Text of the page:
With a new 200-megapixel image sensor in its , Samsung is trying to give smartphone photographers the best of both worlds: a camera that takes extremely detailed photos and also works well with challenging lighting conditions that stymie many phones.
The sensor, called the Isocell HP2, was at the heart of Samsung’s Unpacked 2023 launch event Wednesday, which touted photo and video performance as the S23 Ultra’s most important new technology. Samsung detailed the sensor exclusively to CNET in January.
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There aren’t any HP2 samples to test yet, but Samsung’s engineering improvements have a track record of improving image quality to address what’s arguably the most competitive aspect of smartphones today.
More than a decade ago, Apple iPhones helped convince many people that their phone was the only camera they needed most of the time, but Google’s image processing smarts helped its Pixel phones surpass Apple in some ways. Samsung, which manufactures its own image sensors, is now also competitive, in part by packing multiple cameras onto its phones.
The addition of the larger, 200-megapixel sensor in the Samsung Galaxy S23 Ultra “will provide substantial improvements in both low-light camera settings and resolution, offering advanced features that are still trading as significant points of differentiation in a sea of upgrade plainness amongst most premium competitor phones,” said ABI Research analyst David McQueen.
Image sensor design tradeoffs
Image sensor designers face a tradeoff. Increasing sensor resolution means each pixel on the sensor is smaller, and for a given technology, smaller pixels aren’t able to gather light as well. That means shots taken in low light are marred by noise speckles. They lose detail in shadowed parts of a scene. And they suffer blown-out highlights in bright areas like skies.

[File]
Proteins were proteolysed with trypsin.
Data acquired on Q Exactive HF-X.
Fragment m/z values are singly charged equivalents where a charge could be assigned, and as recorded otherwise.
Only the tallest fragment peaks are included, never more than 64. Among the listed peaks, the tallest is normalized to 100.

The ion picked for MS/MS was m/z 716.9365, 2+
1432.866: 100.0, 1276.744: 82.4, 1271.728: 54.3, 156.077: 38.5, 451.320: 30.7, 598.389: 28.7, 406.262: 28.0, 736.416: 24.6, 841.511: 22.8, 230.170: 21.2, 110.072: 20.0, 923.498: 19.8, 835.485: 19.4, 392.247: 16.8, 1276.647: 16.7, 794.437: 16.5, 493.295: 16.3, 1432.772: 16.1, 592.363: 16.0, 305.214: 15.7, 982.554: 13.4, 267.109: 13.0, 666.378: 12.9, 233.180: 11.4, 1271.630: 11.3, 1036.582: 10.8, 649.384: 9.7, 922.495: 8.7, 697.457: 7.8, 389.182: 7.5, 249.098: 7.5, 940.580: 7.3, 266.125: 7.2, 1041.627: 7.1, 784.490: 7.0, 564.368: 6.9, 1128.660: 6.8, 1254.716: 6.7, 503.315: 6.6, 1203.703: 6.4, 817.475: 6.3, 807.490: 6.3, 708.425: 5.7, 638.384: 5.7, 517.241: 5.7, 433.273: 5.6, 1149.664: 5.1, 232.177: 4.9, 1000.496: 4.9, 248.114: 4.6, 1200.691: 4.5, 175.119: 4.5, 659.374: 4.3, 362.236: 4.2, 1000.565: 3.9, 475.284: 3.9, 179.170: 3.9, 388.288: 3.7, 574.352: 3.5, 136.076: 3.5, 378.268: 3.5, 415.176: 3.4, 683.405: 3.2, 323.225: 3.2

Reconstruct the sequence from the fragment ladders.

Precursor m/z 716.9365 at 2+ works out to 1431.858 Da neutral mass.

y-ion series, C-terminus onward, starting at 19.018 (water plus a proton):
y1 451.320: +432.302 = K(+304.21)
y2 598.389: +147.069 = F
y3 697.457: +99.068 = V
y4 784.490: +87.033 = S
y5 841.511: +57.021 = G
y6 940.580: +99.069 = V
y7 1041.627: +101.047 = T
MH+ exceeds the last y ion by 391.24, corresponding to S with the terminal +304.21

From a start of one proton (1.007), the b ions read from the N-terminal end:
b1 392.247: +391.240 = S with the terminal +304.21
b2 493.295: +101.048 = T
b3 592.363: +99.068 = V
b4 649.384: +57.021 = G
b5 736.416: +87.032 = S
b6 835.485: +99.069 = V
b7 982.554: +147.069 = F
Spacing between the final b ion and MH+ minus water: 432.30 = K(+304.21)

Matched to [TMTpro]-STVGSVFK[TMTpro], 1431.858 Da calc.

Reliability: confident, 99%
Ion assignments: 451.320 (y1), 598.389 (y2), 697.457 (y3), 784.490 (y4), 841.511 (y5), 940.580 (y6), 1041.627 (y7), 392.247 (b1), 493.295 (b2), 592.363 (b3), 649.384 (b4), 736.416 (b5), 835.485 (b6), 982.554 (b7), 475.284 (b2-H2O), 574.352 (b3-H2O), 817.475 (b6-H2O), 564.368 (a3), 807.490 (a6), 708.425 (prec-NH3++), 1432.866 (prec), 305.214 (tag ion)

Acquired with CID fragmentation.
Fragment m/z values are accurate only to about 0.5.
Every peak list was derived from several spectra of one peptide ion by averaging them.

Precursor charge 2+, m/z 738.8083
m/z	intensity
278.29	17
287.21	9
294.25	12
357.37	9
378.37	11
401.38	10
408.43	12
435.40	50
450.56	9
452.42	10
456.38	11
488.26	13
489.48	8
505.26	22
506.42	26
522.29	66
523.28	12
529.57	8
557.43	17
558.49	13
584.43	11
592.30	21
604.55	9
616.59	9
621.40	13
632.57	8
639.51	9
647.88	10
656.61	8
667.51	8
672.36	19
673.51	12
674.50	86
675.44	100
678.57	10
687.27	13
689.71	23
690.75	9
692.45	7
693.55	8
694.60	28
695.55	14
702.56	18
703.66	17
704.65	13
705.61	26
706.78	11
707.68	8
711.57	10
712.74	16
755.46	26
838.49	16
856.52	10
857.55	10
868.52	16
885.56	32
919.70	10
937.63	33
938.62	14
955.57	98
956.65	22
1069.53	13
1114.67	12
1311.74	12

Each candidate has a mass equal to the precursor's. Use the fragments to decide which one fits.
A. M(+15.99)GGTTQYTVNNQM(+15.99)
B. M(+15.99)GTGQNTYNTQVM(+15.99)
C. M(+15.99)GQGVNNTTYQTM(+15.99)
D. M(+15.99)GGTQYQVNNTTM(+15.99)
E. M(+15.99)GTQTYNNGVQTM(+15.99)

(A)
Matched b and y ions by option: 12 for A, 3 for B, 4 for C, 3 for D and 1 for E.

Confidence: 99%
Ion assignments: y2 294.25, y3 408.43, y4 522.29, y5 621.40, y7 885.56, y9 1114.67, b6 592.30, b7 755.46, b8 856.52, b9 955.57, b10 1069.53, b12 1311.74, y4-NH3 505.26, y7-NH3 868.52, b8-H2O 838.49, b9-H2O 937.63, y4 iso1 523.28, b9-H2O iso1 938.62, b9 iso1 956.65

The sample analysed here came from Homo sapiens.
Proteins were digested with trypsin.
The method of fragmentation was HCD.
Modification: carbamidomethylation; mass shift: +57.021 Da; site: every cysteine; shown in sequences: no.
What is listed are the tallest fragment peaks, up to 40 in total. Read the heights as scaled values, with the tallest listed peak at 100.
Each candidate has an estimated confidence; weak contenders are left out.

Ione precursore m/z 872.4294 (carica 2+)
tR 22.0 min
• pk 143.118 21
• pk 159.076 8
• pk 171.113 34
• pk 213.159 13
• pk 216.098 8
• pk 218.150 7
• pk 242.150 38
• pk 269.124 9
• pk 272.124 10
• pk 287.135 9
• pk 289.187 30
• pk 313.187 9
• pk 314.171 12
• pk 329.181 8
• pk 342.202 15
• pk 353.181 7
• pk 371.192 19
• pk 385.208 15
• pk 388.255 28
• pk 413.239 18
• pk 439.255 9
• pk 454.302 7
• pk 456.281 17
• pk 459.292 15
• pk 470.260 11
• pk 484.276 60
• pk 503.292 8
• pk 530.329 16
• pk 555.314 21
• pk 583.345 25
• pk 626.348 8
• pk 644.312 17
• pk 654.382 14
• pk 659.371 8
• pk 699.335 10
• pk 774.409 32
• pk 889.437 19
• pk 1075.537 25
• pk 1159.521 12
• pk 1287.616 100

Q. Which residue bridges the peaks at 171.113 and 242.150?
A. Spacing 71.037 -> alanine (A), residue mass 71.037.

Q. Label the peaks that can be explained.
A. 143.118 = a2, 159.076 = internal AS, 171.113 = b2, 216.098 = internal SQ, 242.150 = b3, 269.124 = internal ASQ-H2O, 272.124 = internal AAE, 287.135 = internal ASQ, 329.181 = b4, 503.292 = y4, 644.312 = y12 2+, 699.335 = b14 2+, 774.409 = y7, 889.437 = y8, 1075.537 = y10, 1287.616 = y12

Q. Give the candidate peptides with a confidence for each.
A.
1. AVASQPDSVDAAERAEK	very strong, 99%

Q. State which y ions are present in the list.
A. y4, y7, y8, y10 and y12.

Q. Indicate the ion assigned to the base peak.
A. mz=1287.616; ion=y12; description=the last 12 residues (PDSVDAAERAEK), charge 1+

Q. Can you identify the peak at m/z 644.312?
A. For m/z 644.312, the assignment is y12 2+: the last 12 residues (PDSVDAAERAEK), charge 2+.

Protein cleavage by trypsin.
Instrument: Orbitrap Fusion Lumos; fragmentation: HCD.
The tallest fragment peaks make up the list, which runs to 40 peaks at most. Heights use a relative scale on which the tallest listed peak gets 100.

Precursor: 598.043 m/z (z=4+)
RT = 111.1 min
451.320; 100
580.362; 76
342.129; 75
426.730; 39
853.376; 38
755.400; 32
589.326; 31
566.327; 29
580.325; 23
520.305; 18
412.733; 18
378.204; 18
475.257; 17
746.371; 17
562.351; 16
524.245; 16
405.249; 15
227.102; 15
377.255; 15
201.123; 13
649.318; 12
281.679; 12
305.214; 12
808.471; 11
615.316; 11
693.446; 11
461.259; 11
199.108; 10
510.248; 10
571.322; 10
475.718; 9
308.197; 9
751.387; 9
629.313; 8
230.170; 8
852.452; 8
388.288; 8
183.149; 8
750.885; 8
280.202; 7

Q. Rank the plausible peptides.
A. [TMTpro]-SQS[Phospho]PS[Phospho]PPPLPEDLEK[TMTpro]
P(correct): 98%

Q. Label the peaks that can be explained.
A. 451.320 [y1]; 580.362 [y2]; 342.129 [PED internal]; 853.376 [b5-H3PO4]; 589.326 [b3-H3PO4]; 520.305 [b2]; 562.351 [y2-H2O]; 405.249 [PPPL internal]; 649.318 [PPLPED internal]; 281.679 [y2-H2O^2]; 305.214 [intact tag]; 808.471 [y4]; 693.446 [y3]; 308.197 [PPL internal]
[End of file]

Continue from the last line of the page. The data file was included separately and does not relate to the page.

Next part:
The HP2, though, brings new methods to counteract those problems and make the most of each photon of light, Samsung said. The HP2 is a bit smaller than its HP1 predecessor, but each pixel is more efficient at gathering light, an engineering direction that enables higher resolution photos and a smaller camera bump.
The South Korean electronics giant’s sensor can gather light more effectively in the first place, boost high dynamic range (HDR) photos to cope better with scenes with dark and bright elements, the company said. And when shooting at the full 200-megapixel resolution, Samsung uses AI technology to help render the finest details.
It’s no surprise Samsung is focusing on the technology. Camera improvements are a prime reason to upgrade phones, with better photos and videos more noticeable than marginally better processors, battery life and network technology.
“The full 200MP resolution especially shines when shooting at concerts or outdoors where there’s lots of detail to be captured,” said JoonSeo Yim, executive vice president of Samsung Electronics’ sensor business. “It may not be the predominant setting for most consumers, but we definitely see the need for highly detailed images.”
Apple, Samsung’s top smartphone rival, is likewise investing heavily in its cameras. Comparatively large lens elements protrude from the back of iPhone 14 Pro models to show off camera performance, and Apple has upgraded its sensors for better high-resolution and low-light shooting.
Better pixel binning options
One of the headline techniques for improving smartphone photos is called pixel binning. With it, groups of physical pixels can be combined into larger virtual pixels that gather more light when it’s dim, trading off resolution for lower noise and better color.
Samsung isn’t alone in using pixel binning. You’ll see it in the , , Xiaomi 12T Pro and other phones, but the HP2 sensor is one of the most advanced. Apple and Google, for example, use 2×2 pixel binning that turn four physical pixels into one virtual pixel. Samsung’s flagship Galaxy S22 phones have offered 3×3 pixel binning since 2019, offering 108 megapixel photos in good light and 12-megapixel photos when it’s dim.
Samsung’s HP2 can take 200-megapixel photos under good conditions. When it’s dimmer, pixel binning groups pixels into 2×2 chunks for a 50-megapixel image. And when dimmer yet, Samsung’s 4×4 “Tetra2pixel” chunks take a 12.5-megapixel photo.